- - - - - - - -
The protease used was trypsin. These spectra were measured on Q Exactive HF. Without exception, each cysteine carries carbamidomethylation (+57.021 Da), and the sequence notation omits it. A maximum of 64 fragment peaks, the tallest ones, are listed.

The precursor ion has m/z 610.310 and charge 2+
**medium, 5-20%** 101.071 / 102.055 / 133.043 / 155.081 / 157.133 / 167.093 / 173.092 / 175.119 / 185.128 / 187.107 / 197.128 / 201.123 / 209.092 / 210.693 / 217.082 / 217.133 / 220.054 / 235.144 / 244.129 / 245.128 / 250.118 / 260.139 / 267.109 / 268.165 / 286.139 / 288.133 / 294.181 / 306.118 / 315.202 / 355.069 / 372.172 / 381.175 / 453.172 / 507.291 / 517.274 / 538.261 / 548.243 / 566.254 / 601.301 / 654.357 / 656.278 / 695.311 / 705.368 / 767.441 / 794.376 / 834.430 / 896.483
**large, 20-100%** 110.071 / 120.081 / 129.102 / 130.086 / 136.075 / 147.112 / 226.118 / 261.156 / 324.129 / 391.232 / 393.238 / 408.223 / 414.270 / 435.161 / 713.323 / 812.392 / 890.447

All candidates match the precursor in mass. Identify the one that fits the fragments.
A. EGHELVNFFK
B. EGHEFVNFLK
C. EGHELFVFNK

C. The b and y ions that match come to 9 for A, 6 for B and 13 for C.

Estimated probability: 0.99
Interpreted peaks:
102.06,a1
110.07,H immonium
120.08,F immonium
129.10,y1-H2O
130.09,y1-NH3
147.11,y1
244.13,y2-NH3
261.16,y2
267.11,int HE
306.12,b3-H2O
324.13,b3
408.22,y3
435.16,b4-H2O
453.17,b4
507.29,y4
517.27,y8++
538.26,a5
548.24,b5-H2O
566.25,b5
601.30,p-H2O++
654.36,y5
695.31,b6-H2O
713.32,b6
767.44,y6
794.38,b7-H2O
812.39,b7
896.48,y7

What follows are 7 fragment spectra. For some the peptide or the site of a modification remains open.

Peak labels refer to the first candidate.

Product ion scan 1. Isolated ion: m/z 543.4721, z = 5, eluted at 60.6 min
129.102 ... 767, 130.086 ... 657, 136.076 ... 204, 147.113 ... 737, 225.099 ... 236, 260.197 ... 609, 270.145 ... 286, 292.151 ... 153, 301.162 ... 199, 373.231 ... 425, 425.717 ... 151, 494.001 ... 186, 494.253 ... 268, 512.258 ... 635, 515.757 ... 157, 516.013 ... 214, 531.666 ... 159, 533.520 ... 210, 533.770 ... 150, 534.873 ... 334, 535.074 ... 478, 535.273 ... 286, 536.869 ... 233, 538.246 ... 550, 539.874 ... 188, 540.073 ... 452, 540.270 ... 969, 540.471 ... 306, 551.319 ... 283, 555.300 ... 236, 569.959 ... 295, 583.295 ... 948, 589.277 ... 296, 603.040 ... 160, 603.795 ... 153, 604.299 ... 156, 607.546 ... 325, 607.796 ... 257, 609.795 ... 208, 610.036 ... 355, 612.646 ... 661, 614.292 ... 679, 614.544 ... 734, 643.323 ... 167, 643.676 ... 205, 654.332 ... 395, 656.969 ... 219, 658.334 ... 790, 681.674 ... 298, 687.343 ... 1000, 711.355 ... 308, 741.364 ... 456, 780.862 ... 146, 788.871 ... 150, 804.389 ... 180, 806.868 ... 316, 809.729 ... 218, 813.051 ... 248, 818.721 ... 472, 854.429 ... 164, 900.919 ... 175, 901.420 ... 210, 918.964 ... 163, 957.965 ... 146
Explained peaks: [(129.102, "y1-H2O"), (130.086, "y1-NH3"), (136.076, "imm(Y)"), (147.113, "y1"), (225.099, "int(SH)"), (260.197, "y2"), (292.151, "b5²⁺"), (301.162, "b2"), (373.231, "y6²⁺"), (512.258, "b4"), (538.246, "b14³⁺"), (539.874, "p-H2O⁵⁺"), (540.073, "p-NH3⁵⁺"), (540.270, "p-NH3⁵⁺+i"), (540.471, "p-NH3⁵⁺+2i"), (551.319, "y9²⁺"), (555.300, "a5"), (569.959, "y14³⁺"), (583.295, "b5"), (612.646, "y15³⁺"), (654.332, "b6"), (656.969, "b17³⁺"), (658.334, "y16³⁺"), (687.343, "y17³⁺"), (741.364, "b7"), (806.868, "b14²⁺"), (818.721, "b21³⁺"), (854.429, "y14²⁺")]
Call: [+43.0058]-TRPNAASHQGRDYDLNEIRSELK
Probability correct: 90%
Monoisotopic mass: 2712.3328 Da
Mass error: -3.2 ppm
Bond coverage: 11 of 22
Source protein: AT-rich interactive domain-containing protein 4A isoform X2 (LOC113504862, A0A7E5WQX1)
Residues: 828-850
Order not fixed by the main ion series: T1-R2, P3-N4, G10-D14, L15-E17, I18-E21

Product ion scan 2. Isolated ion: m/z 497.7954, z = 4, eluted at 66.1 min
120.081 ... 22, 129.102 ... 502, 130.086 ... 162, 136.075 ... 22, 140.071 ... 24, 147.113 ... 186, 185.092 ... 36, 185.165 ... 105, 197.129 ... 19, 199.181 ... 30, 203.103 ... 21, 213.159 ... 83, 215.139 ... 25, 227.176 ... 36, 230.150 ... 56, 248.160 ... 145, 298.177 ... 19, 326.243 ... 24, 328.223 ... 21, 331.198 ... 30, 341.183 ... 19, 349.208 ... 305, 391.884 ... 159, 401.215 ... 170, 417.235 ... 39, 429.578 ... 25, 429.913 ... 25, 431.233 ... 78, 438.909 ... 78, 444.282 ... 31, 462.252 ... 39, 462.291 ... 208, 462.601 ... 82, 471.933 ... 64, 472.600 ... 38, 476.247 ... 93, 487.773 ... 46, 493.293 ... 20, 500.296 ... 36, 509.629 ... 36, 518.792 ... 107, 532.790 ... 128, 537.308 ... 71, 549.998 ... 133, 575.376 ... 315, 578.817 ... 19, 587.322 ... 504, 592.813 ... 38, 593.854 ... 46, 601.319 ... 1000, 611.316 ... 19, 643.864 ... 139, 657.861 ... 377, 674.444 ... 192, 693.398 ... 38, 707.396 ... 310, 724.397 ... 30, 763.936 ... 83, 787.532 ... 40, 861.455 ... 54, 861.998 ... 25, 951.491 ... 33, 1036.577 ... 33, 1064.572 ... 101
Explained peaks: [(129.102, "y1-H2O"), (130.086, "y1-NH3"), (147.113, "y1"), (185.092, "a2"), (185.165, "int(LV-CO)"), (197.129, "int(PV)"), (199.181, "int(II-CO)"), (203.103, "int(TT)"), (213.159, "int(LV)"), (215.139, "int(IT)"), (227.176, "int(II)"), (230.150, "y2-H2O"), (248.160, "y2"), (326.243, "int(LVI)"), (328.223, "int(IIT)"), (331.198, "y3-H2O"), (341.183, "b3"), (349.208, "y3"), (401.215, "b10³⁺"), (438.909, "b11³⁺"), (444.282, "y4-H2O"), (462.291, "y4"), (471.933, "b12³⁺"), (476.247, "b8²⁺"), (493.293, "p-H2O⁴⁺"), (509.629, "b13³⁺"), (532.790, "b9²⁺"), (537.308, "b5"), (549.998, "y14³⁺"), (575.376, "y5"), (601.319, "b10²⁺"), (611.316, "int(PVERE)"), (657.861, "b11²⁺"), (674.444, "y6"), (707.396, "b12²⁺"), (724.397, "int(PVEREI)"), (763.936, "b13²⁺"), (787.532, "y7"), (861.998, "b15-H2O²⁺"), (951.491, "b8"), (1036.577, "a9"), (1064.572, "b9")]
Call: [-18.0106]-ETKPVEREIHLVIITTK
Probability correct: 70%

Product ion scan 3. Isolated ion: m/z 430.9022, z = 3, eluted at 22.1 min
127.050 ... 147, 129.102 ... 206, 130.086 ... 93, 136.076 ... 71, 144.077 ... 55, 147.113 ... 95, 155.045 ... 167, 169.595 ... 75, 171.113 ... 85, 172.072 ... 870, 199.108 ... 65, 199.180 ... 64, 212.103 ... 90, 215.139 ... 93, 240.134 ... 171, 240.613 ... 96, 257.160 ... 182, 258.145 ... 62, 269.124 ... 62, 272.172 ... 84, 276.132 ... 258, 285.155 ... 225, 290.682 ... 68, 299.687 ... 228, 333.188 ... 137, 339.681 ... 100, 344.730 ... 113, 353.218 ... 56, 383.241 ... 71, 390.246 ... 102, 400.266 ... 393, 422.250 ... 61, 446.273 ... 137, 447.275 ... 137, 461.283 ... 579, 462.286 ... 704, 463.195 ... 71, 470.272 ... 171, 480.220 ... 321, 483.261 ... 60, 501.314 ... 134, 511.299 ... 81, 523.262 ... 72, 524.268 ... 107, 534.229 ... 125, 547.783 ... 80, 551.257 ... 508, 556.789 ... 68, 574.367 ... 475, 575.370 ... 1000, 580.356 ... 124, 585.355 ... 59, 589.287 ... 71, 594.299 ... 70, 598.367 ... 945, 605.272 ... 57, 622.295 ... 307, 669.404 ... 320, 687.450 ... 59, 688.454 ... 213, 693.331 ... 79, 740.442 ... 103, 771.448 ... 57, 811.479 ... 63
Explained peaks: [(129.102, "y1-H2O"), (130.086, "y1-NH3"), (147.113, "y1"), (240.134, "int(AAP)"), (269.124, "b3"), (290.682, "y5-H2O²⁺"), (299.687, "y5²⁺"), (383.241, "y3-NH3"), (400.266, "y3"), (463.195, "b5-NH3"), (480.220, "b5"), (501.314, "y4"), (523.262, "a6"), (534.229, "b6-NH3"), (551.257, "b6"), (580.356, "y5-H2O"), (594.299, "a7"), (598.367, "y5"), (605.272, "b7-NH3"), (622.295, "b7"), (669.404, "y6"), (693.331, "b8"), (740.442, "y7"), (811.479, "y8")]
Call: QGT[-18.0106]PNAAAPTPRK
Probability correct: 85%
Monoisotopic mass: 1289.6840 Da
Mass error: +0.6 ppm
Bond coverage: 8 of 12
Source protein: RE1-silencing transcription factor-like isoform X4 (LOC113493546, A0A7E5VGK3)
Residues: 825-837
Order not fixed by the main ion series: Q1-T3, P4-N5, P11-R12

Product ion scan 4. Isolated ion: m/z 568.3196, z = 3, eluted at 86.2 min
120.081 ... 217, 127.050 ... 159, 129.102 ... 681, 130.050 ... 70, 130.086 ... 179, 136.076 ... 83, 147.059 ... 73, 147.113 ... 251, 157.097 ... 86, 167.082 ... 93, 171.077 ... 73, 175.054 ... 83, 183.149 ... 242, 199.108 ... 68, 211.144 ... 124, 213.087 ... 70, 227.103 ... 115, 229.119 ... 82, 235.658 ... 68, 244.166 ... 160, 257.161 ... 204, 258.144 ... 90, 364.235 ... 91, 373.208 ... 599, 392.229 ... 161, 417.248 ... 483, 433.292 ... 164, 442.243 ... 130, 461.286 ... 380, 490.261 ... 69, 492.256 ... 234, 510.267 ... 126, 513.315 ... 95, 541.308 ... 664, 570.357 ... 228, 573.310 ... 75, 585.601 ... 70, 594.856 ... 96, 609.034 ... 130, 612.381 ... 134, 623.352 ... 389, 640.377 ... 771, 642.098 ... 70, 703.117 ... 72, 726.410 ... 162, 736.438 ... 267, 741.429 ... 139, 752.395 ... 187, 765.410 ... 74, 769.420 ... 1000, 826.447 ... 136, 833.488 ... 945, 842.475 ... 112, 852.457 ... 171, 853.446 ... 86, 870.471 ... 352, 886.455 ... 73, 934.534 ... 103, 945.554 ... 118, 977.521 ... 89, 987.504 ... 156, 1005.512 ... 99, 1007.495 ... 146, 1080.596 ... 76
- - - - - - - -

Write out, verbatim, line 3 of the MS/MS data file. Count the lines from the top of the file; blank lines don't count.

**medium, 5-20%** 101.071 / 102.055 / 133.043 / 155.081 / 157.133 / 167.093 / 173.092 / 175.119 / 185.128 / 187.107 / 197.128 / 201.123 / 209.092 / 210.693 / 217.082 / 217.133 / 220.054 / 235.144 / 244.129 / 245.128 / 250.118 / 260.139 / 267.109 / 268.165 / 286.139 / 288.133 / 294.181 / 306.118 / 315.202 / 355.069 / 372.172 / 381.175 / 453.172 / 507.291 / 517.274 / 538.261 / 548.243 / 566.254 / 601.301 / 654.357 / 656.278 / 695.311 / 705.368 / 767.441 / 794.376 / 834.430 / 896.483